- Pierre LeBrun, NHL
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VANCOUVER, British Columbia -- It was a warm June evening in Toronto almost two years ago on the eve of the NHL awards, and Jonathan Toews was musing about what a blast his first NHL season had been.
We remember suggesting to the young Chicago Blackhawks star that his stellar rookie season had no doubt put him on the radar for the 2010 Canadian Olympic team. His eyes lit up like a Christmas tree.
"Do you really think so?" Toews then asked.
Toews is midway through his third NHL season, and it was a shock to no one that he made the team. The 21-year-old Hawks captain smiled Thursday on the eve of Team Canada's semifinal game against Slovakia when reminded of that conversation.
"I guess looking back it's more believable now," said Toews, tied for the Olympic scoring lead with seven points. "You never expect anything great like this. You look at some of the players who have had great careers and won Stanley Cups and been at the Olympics before, names that I'm sure you guys can think of that were left off this roster. You just can't expect something like this. It's an amazing opportunity for any individual in that locker room to be here. We're doing our best to take advantage and really enjoy the moment."
Toews has raised his game as the stakes have risen in this tournament, turning in a monster performance Wednesday night in the 7-3 rout over powerhouse Russia in the quarterfinals. His centered a line between Rick Nash and Mike Richards that was charged with shutting down Alex Ovechkin's top line with Evgeni Malkin and Alexander Semin.
By the start of the third period, all three Russian players were on different lines; that's about all you need to know about what a masterful job Toews' line did. In the biggest game of his burgeoning career, Toews looked like a 20-year NHL veteran; his poise with the puck and the clarity of his decision-making betrayed his age and the immense pressure he was under to deliver. Canada coach Mike Babcock knows what he's got with Toews.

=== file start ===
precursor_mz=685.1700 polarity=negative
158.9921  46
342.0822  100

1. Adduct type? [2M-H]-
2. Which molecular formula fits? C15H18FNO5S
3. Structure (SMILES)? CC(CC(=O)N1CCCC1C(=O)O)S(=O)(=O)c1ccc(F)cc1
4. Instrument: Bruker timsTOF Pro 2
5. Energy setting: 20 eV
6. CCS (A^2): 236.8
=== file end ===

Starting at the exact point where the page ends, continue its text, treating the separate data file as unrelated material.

"I play against him all the time," said Babcock, who also coaches the NHL's Red Wings. "He's the No. 1 center on the best team in the National Hockey League. I don't know how surprised we should be. He's going to be a good player for a long, long time. He's not a blazing-speed guy or toe-dragging you, he's just got great hockey sense. He's got a heavy bottom half [strong on his skates]. He's really strong and he's played well."
"He's a great two-way player," said Staal. "We don't play them a lot. I think for me, you appreciate him a little more as the tournament goes on. He brings a lot to the table at both ends of the rink. He's been great in the faceoff circle."
What's striking, as you hear Toews speak, is just how calm and serene he is about this whole business. Just another day at the office, it seems, only with an entire country demanding gold and nothing else.
"It's huge, there's a lot of pressure and there are a lot of eyes watching," said Toews. "It's a tremendous opportunity for any player to be in a situation like this. You've got to ask yourself: 'How many more chances are you going to get like this?' You've got to take advantage of it and really play your best and enjoy it as much as you can. That's what I'm trying to do."
He reminds you of a Hall of Fame center who also used to have that quiet confidence, never one to get too frazzled by anything: Steve Yzerman. And it just so happens the Team Canada executive director has taken the time throughout this tournament to reassure his players with small little chats that seem to have had a huge impact.
"I talk to him every day," said Toews. "He has always had some great advice for us. He's such a calm guy all the time, too. It kind of becomes contagious. He's said to enjoy the moment and don't worry about everything that's being said. Just go out and play, and that's what we've done.
"You know that every word coming out of his mouth is so credible. He's got so much experience, winning at every level. Everything he has to say, you listen. It sinks in pretty quick."
Sounds so simple. At least that's how Toews is making it look right now.
Pierre LeBrun covers the NHL for ESPN.com.